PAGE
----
With more campers than ever, it’s an exciting time to be a campground owner. It’s also a terrific opportunity we all have to level up our guest experience so that our customers are delighted by their camping experience. The tips above will help you build a game plan for a campground that guests rave about and return to.   

Creative Ways to Market Your Campground

Empty sites on your campground mean money out of your pocket.

If you’ve ever looked out on unoccupied lots and wondered if you could have done more, if somewhere out there a camper needed a spot just like yours, you are not alone–and you are probably right. 

In 2021, 57 million households in the US and Canada went camping–an increase of 36% since 2019. And the industry shows no slowing down. In fact, early booking for campgrounds is increasing. 

If you struggle to book your sites, it’s likely because you aren’t reaching the campers looking for places to camp. The good news is that there are a lot of ways to market your park that are proven to increase visitors. The more diverse and creative your strategy, the better. 

Here we take a look at the thought behind your marketing efforts and some creative ways to reach more campers. 

What do you want your marketing to do?

Be clear about what you want to achieve before you let the creative wheels spin and you create plans to reach a bigger audience. If you’re going to garner attention, make sure you know what to do with it. 

Be specific about what you want.

Create a tangible list of target results–or KPIs. Be specific. Scattergun marketing will produce results, but they won’t all be the strategic results you’re after. Think of the customer’s journey and how each step will occur. What do you want the customer to do? Some questions to consider asking yourself:

  • Are you developing interest for this season or next season? 
  • What are short-term and long-term goals? 
  • Do you simply want to build awareness about your campground’s brand?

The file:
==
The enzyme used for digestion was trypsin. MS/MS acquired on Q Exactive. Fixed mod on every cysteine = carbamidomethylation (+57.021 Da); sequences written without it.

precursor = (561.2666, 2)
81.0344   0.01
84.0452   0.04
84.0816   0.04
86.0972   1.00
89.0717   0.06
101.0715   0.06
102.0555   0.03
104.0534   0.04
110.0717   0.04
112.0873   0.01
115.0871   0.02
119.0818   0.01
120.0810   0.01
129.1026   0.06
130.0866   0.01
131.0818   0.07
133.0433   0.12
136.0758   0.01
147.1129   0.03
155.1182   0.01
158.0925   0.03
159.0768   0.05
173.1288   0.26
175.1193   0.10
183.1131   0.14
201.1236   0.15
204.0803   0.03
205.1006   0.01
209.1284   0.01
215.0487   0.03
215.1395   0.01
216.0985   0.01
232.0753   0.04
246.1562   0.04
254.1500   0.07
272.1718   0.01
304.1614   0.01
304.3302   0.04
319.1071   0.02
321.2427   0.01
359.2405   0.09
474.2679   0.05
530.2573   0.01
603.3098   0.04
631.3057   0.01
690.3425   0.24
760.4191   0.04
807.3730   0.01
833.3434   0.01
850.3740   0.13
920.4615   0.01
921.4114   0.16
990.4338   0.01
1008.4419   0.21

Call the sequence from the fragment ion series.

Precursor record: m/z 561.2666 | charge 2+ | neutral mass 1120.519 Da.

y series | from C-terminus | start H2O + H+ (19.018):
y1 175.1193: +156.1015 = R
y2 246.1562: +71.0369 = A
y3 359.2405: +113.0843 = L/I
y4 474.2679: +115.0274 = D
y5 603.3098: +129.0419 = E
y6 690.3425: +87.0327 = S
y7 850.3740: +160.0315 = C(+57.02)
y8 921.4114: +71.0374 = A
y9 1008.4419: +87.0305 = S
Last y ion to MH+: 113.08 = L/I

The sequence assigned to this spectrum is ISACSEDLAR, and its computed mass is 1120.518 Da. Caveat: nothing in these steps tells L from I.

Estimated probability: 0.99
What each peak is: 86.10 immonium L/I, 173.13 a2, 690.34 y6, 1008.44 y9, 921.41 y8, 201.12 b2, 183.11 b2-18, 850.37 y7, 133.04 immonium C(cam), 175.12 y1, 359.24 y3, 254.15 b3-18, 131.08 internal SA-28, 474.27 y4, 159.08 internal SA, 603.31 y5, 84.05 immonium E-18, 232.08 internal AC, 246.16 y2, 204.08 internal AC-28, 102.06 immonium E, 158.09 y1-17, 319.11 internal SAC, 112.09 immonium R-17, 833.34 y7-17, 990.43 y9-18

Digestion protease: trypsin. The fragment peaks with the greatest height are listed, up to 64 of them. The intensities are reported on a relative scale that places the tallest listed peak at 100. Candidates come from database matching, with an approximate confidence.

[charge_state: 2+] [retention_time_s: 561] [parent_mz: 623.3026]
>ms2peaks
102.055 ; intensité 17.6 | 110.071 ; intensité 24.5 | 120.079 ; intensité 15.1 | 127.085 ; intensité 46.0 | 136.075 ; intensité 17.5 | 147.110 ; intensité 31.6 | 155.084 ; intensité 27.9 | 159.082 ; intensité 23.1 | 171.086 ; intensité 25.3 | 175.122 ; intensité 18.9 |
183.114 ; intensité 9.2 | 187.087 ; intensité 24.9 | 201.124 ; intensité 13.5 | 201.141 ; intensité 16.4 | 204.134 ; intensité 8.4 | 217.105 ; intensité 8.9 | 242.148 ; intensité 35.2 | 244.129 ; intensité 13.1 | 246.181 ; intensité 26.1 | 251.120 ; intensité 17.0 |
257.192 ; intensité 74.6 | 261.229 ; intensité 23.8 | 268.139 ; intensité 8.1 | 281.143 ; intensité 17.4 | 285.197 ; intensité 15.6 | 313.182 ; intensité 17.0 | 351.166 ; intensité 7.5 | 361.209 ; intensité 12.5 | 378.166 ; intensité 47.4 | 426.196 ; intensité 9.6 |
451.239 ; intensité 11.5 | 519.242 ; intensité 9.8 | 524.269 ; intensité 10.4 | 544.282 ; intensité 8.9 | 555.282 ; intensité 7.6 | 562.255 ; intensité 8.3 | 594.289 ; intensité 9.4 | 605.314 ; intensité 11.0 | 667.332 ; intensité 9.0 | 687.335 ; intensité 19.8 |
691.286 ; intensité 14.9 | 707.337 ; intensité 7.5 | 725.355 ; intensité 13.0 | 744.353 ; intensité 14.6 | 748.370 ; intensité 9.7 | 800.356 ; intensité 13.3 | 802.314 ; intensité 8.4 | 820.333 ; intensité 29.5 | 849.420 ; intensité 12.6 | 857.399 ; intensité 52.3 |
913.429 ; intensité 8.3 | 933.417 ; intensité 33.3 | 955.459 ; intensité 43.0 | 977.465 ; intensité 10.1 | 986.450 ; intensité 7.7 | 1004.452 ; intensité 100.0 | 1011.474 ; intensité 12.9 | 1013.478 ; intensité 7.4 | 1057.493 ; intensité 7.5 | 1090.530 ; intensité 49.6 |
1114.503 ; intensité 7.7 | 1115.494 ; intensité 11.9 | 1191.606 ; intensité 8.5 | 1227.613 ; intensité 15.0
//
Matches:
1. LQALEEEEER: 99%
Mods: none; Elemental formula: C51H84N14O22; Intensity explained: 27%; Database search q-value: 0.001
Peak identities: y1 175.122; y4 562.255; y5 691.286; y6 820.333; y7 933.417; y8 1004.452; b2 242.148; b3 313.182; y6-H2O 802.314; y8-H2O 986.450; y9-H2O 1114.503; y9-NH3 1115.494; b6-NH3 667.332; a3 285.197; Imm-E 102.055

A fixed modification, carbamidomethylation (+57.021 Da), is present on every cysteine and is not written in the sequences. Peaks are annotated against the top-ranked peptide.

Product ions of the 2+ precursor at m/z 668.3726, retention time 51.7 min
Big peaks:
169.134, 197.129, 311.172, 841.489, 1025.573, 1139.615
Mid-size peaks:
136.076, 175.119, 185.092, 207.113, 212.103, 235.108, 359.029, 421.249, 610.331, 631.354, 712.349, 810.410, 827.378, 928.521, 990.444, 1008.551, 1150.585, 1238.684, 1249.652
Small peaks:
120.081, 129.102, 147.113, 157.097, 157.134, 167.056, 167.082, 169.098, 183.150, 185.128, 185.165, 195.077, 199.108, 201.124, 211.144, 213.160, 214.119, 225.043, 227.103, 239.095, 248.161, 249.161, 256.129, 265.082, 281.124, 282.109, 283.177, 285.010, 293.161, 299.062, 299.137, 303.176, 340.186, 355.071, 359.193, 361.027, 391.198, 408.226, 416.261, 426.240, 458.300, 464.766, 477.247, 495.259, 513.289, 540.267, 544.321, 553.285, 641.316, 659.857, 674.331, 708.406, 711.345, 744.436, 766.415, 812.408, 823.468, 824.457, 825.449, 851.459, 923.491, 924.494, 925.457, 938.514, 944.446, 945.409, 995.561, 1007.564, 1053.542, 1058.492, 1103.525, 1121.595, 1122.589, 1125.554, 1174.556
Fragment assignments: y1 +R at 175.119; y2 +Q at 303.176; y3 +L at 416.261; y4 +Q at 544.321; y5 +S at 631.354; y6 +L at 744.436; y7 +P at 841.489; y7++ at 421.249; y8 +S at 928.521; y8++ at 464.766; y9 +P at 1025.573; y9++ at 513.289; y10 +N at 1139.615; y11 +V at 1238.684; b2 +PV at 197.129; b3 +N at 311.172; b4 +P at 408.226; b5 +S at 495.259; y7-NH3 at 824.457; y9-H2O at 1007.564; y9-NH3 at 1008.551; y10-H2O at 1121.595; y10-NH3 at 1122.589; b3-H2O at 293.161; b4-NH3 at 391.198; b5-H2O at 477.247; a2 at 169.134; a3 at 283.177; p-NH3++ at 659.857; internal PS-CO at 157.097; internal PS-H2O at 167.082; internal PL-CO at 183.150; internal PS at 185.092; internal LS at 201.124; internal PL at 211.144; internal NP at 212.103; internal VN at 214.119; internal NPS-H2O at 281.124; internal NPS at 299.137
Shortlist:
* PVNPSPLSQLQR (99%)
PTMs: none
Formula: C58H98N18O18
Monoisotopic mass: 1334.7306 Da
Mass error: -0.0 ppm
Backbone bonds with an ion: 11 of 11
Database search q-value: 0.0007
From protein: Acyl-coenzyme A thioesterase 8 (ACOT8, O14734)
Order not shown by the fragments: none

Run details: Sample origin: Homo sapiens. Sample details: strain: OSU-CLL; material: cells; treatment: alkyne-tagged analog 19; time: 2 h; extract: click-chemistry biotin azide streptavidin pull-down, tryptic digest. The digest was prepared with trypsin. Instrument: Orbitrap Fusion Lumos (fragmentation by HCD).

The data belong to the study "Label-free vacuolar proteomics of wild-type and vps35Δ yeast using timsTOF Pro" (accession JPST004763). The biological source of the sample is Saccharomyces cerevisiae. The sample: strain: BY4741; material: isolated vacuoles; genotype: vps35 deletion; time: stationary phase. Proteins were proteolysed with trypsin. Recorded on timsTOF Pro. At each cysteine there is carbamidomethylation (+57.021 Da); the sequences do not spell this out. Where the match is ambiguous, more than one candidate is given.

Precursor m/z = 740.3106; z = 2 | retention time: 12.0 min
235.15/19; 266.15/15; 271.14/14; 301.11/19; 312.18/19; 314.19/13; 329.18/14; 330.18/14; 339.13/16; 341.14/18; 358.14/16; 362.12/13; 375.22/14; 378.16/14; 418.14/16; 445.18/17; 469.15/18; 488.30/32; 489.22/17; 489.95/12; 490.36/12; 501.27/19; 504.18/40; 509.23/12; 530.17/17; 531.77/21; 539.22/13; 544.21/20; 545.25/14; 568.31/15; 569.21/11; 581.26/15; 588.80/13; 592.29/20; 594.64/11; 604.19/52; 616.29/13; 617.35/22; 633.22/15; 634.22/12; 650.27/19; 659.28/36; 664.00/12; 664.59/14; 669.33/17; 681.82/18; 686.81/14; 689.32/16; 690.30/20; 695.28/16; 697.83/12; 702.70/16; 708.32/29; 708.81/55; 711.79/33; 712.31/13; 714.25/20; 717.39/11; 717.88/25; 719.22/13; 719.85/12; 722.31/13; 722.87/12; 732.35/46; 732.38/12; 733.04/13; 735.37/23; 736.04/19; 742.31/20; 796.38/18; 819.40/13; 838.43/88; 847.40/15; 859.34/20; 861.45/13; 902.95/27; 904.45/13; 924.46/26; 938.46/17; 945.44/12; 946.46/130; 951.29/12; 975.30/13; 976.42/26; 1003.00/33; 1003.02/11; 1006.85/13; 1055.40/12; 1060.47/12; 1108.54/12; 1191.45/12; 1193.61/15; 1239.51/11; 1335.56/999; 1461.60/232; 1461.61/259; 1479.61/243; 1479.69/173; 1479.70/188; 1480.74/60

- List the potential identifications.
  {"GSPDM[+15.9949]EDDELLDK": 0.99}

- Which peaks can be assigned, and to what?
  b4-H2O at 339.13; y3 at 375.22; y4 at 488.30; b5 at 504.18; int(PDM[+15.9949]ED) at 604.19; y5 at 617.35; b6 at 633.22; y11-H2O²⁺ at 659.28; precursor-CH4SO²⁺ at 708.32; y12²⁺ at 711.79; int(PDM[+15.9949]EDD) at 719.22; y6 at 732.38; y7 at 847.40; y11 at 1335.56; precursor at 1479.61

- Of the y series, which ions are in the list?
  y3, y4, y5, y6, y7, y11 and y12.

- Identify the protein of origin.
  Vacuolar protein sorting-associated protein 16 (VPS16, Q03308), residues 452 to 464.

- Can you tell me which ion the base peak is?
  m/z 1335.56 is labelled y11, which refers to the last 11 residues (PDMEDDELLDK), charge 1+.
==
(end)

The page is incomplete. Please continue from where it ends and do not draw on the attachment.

• How will success be measured? 
  • Is the goal to drive traffic to your website or to call and book?
  • If a customer is interested, where do they learn more or sign up? 

Determine what’s unique about your campground.

We will cover the different ways you can communicate your message, but identify a few key factors that make your campground unique, interesting, or that most people don’t know. Whether you include these details in your marketing efforts or not, it helps that you and your team have these characteristics in the back of your head. A few questions to ask yourself: 

  • What’s the story of your campground? 
  • What features or amenities make it unique?
  • How did you (or the owners) become campground owners? 
  • Do you do anything different than your campground competitors?
  • What’s the #1 way you consistently help campers? 

Measure the results. 

How will you know if you are successful? If you try something new and invest time and energy into a new outreach, how will you measure the results to know if it was worth it? To measure the results, you need to identify the factors you will measure. Again, be specific: 

  • Does success mean increased booking? 
  • Will you collect email addresses from a promotional? 
  • Will success mean more traffic to your website? 
  • Does creating relationships with the community count as a win?